If you compress the same graphic as a JPEG and PNG, the quality is noticeable. The JPEG will be the smaller file in size, but the PNG will be the much sharper image. That’s because JPEG compression works well for photos but not for graphics. As you can see:

PNG vs JPG image quality on the web

Compress every image. Photos as JPEGs, graphics as PNGs.

WordPress Image Sizes Explained

The size of your image in pixels is every bit as important as its file size.

Design matters as much as speed when it comes to user experience. If the image size isn’t right it will either by blurry and pixelated, throw other elements on the page out of line, or cause unnecessary sideways scrolling.

Fortunately, WordPress has a way of processing images to prevent such problems.

How WordPress Processes Images

Whenever you upload a new image, WordPress generates three additional versions of it in different sizes: thumbnail, medium, and large. Your original image remains as a full-size option.

The reason it does this is to a) to make your life easier so you don’t have to keep resizing images manually, and b) to ensure the most optimal image is available for different locations.

For example, the image used in a blog post thumbnail on your homepage will be smaller than the image needed for the blog post header.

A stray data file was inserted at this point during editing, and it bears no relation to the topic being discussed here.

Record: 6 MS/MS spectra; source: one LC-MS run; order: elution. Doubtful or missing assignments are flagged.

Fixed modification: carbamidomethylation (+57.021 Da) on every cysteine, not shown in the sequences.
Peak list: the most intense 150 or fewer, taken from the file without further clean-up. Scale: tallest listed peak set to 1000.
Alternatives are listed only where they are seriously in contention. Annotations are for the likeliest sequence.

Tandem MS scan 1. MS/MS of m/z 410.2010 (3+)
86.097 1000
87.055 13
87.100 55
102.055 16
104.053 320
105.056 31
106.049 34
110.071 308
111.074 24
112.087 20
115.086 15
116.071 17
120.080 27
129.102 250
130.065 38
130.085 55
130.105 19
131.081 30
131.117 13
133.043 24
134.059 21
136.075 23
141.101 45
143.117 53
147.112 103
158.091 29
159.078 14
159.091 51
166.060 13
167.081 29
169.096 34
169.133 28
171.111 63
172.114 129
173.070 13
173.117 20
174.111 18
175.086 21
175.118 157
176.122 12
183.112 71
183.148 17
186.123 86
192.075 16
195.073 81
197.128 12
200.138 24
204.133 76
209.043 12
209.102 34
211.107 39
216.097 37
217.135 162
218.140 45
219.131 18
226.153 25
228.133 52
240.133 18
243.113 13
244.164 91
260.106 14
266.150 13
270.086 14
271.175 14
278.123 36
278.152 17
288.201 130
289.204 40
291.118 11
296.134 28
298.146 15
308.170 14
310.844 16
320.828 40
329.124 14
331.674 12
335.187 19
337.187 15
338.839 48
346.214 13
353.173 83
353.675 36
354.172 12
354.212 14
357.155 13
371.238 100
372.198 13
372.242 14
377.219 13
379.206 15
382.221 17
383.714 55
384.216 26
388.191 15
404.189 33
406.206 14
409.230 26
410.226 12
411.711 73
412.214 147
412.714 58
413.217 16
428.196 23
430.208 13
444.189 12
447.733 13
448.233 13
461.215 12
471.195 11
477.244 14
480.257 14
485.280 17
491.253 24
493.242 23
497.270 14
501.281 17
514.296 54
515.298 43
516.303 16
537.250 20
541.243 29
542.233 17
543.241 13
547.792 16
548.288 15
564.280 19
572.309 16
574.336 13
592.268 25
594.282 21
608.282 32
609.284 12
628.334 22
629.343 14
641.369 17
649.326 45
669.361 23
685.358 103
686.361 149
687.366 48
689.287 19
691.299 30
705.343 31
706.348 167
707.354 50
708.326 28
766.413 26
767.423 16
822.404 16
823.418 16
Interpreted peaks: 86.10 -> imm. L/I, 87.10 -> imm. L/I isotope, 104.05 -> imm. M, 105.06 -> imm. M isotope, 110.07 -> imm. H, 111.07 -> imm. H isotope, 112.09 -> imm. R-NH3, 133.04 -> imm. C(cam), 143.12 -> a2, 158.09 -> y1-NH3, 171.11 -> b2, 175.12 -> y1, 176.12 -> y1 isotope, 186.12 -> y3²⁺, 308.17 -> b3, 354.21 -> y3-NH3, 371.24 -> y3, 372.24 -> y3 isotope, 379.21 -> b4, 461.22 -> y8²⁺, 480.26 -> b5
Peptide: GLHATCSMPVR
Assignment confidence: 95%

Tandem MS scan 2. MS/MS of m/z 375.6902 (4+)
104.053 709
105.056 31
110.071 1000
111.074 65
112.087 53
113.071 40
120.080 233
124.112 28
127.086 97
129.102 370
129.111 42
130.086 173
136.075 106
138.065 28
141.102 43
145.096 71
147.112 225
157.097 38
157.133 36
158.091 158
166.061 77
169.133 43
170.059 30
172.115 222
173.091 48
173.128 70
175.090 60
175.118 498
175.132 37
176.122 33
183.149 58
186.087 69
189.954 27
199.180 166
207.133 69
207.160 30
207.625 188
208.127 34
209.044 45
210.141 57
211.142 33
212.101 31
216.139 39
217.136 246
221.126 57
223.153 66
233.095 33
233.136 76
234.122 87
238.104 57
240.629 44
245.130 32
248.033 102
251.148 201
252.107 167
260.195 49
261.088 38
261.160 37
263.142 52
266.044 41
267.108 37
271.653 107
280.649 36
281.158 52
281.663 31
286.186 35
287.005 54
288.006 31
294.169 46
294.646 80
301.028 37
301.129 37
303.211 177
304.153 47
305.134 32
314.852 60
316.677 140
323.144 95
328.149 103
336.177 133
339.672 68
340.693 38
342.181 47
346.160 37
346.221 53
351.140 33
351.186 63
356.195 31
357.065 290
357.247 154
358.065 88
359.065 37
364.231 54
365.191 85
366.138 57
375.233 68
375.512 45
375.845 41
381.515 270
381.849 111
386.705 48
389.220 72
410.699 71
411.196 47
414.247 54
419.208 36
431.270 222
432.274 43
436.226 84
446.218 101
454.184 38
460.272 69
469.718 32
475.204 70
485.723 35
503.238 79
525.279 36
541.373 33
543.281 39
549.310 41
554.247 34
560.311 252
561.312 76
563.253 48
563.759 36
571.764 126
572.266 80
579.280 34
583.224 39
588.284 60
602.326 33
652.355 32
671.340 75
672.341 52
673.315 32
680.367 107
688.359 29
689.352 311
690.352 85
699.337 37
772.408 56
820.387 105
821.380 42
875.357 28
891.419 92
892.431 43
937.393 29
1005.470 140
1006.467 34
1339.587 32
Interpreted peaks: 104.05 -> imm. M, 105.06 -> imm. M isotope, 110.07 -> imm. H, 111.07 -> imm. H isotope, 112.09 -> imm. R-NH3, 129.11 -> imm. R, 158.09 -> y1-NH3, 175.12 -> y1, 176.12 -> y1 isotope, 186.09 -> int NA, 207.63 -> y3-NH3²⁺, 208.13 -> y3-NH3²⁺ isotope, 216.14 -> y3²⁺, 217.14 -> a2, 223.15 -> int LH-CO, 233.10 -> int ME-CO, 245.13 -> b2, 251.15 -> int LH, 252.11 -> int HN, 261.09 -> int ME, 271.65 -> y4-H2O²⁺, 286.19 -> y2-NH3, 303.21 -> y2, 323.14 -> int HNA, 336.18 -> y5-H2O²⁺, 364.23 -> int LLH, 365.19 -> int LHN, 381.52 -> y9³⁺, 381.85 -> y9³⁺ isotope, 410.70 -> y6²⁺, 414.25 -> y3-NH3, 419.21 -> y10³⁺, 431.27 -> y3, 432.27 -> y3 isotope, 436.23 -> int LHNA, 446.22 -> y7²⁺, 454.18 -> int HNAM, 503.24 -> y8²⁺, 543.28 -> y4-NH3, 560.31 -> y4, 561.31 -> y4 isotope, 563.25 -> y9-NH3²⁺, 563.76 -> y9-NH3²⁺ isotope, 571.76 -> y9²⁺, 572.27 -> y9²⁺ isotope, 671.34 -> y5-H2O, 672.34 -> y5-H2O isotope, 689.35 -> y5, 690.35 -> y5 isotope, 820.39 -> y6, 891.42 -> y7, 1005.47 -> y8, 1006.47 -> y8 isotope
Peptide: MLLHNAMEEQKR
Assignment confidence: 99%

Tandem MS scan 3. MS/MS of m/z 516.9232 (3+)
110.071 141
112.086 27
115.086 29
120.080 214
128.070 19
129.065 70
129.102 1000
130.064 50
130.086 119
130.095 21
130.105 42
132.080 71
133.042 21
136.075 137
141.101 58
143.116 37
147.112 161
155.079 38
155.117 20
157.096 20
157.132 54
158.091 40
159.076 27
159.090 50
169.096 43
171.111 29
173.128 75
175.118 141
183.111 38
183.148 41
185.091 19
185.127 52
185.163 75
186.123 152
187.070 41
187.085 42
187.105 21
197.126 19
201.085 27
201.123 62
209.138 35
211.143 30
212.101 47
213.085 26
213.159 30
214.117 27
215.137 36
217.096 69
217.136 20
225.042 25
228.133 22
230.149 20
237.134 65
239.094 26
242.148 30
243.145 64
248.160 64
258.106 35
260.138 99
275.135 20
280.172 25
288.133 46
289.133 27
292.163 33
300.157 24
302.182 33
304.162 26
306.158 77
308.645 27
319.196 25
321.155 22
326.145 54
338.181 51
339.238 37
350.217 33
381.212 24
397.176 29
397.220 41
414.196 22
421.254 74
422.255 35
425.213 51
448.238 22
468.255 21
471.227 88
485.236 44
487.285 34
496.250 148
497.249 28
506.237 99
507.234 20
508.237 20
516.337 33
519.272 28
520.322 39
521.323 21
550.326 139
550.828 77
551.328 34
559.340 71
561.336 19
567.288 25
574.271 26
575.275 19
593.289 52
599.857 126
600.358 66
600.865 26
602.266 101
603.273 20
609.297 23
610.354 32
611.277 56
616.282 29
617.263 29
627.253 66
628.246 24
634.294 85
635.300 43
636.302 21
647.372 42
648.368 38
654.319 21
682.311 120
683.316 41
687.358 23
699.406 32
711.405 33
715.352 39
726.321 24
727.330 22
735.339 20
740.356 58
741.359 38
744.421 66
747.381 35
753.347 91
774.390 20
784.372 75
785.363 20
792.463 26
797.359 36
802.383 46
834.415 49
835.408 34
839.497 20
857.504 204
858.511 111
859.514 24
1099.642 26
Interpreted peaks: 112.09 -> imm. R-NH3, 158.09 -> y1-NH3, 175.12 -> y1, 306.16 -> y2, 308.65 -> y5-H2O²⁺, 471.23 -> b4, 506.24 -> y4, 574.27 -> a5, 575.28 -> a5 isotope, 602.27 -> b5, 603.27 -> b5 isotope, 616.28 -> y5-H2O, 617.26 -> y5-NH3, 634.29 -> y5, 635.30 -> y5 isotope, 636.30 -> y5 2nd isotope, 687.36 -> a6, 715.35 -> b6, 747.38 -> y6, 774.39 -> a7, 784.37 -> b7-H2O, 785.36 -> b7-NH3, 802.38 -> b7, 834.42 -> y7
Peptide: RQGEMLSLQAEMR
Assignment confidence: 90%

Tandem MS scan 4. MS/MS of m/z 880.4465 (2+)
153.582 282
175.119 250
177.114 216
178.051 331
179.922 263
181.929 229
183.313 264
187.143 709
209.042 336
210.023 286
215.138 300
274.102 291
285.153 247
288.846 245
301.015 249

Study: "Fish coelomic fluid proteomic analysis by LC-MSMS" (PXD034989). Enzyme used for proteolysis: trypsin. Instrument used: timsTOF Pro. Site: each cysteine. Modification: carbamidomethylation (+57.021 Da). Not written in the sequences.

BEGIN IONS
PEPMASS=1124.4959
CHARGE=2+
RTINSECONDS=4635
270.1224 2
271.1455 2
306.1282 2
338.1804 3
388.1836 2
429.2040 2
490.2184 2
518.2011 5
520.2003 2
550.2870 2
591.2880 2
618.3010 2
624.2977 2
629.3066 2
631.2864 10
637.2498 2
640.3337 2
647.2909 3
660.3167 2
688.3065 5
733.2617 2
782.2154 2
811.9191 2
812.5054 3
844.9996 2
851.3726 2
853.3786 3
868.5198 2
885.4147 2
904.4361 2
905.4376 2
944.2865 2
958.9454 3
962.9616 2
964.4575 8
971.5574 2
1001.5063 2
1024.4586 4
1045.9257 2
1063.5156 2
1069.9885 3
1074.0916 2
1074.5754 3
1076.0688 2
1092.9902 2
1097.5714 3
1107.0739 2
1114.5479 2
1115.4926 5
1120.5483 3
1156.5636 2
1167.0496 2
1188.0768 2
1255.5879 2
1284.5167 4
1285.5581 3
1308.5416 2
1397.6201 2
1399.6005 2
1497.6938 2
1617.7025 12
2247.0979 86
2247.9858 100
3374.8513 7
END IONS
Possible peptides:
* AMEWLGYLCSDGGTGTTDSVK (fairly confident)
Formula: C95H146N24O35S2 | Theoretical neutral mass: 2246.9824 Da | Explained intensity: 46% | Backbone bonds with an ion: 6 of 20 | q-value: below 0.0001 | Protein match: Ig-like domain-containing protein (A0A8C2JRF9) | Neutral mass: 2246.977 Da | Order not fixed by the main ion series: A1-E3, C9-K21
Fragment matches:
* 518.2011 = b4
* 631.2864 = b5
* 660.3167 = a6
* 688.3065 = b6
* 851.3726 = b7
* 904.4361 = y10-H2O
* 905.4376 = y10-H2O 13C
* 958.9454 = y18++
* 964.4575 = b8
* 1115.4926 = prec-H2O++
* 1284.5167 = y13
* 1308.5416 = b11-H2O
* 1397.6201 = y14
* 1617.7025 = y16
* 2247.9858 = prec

WordPress Image Dimensions

The predetermined image sizes that WordPress uses are:

  • Thumbnail size (150px square)
  • Medium size (maximum 300px width and height)
  • Large size (maximum 1024px width and height)
  • Full size (full/original image size you uploaded)

Changing WordPress Default Image Sizes

The image sizes that WordPress creates aren’t set in stone. If the default settings don’t fit with what you need, you can easily edit the dimensions.

  • Navigate to your WordPress admin dashboard
  • Go to Settings - Media
  • In Media Settings, edit the width and height dimensions to suit your values
  • Click Save Changes to confirm

Changing Default Images Sizes in Visual Composer

To keep things simple, Visual Composer uses the default WordPress media image sizes in content elements that use images. Editing the default sizes from your Media Settings will also change them in the Website Builder, so you’ve no need to mess around with code.

One perk of using Visual Composer is the smart image optimization functionality. If you customize your image to a random size, Visual Composer will resize it using PHP instead of just downscaling it. This helps you keep your file sizes smaller.

Background images that aren’t related to content elements like feature descriptions can be edited in Design Options. From here, you customize your image, upload multiple images, choose different background types, and reposition an image to suit your design. Check out this guide on how to move a background image.